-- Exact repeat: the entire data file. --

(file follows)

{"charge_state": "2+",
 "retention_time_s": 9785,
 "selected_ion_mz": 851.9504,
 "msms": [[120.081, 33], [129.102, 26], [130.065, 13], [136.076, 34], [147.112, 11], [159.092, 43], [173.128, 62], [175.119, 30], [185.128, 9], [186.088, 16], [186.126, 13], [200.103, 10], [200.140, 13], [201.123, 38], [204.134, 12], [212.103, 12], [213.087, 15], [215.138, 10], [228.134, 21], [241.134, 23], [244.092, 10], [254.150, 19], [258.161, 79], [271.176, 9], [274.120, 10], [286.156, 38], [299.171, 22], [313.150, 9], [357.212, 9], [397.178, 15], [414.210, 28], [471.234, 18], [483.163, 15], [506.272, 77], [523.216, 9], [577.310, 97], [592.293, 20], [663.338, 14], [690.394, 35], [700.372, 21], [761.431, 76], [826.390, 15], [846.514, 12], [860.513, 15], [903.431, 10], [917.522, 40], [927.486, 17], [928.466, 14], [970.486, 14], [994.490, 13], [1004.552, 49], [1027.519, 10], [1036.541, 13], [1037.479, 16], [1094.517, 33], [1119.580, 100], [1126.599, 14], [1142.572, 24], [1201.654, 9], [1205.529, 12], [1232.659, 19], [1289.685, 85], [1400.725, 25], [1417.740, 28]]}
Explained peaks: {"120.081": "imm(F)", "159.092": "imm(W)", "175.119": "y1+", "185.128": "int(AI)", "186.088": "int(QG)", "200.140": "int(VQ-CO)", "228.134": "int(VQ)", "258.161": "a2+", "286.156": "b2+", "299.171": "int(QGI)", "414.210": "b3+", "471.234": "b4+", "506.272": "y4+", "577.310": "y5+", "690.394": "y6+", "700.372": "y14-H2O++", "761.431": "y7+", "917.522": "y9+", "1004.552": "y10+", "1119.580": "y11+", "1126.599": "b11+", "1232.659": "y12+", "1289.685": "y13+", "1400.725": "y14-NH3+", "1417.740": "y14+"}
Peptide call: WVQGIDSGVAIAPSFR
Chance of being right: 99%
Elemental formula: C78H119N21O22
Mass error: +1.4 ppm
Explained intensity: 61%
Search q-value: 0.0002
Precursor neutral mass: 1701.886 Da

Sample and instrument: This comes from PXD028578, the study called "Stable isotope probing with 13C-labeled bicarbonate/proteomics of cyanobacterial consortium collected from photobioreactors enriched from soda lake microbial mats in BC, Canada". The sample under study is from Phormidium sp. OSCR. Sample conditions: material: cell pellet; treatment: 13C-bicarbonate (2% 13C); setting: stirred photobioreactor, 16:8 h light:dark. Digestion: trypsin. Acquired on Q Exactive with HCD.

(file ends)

{"charge_state": "2+",
 "retention_time_s": 9785,
 "selected_ion_mz": 851.9504,
 "msms": [[120.081, 33], [129.102, 26], [130.065, 13], [136.076, 34], [147.112, 11], [159.092, 43], [173.128, 62], [175.119, 30], [185.128, 9], [186.088, 16], [186.126, 13], [200.103, 10], [200.140, 13], [201.123, 38], [204.134, 12], [212.103, 12], [213.087, 15], [215.138, 10], [228.134, 21], [241.134, 23], [244.092, 10], [254.150, 19], [258.161, 79], [271.176, 9], [274.120, 10], [286.156, 38], [299.171, 22], [313.150, 9], [357.212, 9], [397.178, 15], [414.210, 28], [471.234, 18], [483.163, 15], [506.272, 77], [523.216, 9], [577.310, 97], [592.293, 20], [663.338, 14], [690.394, 35], [700.372, 21], [761.431, 76], [826.390, 15], [846.514, 12], [860.513, 15], [903.431, 10], [917.522, 40], [927.486, 17], [928.466, 14], [970.486, 14], [994.490, 13], [1004.552, 49], [1027.519, 10], [1036.541, 13], [1037.479, 16], [1094.517, 33], [1119.580, 100], [1126.599, 14], [1142.572, 24], [1201.654, 9], [1205.529, 12], [1232.659, 19], [1289.685, 85], [1400.725, 25], [1417.740, 28]]}
Explained peaks: {"120.081": "imm(F)", "159.092": "imm(W)", "175.119": "y1+", "185.128": "int(AI)", "186.088": "int(QG)", "200.140": "int(VQ-CO)", "228.134": "int(VQ)", "258.161": "a2+", "286.156": "b2+", "299.171": "int(QGI)", "414.210": "b3+", "471.234": "b4+", "506.272": "y4+", "577.310": "y5+", "690.394": "y6+", "700.372": "y14-H2O++", "761.431": "y7+", "917.522": "y9+", "1004.552": "y10+", "1119.580": "y11+", "1126.599": "b11+", "1232.659": "y12+", "1289.685": "y13+", "1400.725": "y14-NH3+", "1417.740": "y14+"}
Peptide call: WVQGIDSGVAIAPSFR
Chance of being right: 99%
Elemental formula: C78H119N21O22
Mass error: +1.4 ppm
Explained intensity: 61%
Search q-value: 0.0002
Precursor neutral mass: 1701.886 Da

Sample and instrument: This comes from PXD028578, the study called "Stable isotope probing with 13C-labeled bicarbonate/proteomics of cyanobacterial consortium collected from photobioreactors enriched from soda lake microbial mats in BC, Canada". The sample under study is from Phormidium sp. OSCR. Sample conditions: material: cell pellet; treatment: 13C-bicarbonate (2% 13C); setting: stirred photobioreactor, 16:8 h light:dark. Digestion: trypsin. Acquired on Q Exactive with HCD.